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Photography by Gene Pollux

 

 

 

Aqua, tangerine, yellow. These are the soft, sun-and-sky colors that interior designer Kristin Raybon pulled out of her paint box to transform a dated, overly formal 1980s-era home in Harbor Acres. They pop against dreamy pale blue walls and handsome tobacco birch floors in six-inch-wide planks that she chose to run throughout the entire house.

 

“My client, Veronica Meuser, wanted the home to feel comfortable, updated and elegant without formality—a cottagey feeling without the clichés,” says Raybon. This is the fifth design project she has worked on for Meuser in the past 14 years, though not all were primary residences, as this one is. “We have a blast together,” Raybon says.

 

Built in 1987, the nearly 4,200-square-foot, two-story residence has a yellow clapboard exterior with white picket porch railings, which the designer left unchanged. “It’s got a very charming, understated quality, and that’s why she fell for it,” says Raybon.

 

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Charming, yes, but the ’80s-style, eight-foot tray drop ceiling and terra-cotta tile floors in the kitchen had to go. “You almost felt like you were ducking when you walked in the room,” says the designer. “Veronica loves to cook and entertain in a low-key way, and so we raised up the ceiling and opened up the whole kitchen, family room and breakfast area,” she says.

 

The Sea Pearl quartzite that the client fell in love with for the kitchen countertops started the design scheme for the entire home. “It has a bit of green, cream, a little bit of blue that to her felt like the sea,” says Raybon. “It’s stunning.” Raybon and Meuser worked with Lindsay Perez of Design Works to design the brand-new kitchen, and they luckily found one enormous 85-inch by 103-inch slab for the kitchen island. “It took six men to take it up the stairs,” Raybon says. The kitchen backsplash is made of custom hand-painted tiles; there’s a three-dimensional garden scene behind the stove and a tasteful smattering of 3-D tiles depicting hummingbirds and bees.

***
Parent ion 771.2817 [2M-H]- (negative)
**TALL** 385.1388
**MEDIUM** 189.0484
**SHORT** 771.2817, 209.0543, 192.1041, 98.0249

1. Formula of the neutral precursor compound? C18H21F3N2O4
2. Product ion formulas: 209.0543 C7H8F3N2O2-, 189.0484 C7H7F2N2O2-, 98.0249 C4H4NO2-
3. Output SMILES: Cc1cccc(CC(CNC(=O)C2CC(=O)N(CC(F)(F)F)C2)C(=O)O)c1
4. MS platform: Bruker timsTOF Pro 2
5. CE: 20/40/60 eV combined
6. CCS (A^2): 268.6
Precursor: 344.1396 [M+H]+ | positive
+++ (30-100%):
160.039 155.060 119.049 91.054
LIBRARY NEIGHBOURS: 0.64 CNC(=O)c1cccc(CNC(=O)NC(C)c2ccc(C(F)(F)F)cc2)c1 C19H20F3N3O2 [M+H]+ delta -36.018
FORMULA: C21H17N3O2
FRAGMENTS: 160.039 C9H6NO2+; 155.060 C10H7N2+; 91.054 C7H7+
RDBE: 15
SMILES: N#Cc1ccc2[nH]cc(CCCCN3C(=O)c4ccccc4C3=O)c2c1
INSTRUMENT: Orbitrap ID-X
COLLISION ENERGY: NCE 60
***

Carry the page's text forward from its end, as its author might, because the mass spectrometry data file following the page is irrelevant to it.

Raybon also redid all three-and-a-half baths; the master bath is white and gray Carrara marble with custom white cabinets and polished chrome hardware. She clad the family room and living room fireplace surrounds in creamy shell-stone, where simply drywall was there before. And she added beams and tongue-in-groove ceilings in the family room and master bedroom to reinforce the coastal look and feel.

 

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To accommodate Meuser’s white baby grand player piano and family heirloom pieces, like a large honey-hued wood breakfront and a curved console, without creating a stuffy look, Raybon mixed in timeless Maguire chairs with tangerine pillows and an upholstered sofa in softest aqua. “These pieces won’t go out of style,” she says. Between those chairs is a satin chrome table with an antique-mirrored top and an end table to match. “The feeling is casual elegance,” Raybon says. Sheer white-patterned draperies add an open, airy feel.

 

About the paint color Raybon chose for most of the walls—Window Pane by Sherwin Williams—“it’s barely a blue-green, but it feels like the sky and the sea, and it works against the white trim and her white baby grand piano,” she says. The dining room walls are the only exception; they’re painted a creamy yellow.

 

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Now all that’s left is to wait patiently for the handmade rug that incorporates all the sun-and-sky colors to come from India.

 

“The house has the absolute right feeling for me,” says Meuser. “I’m never moving.”

 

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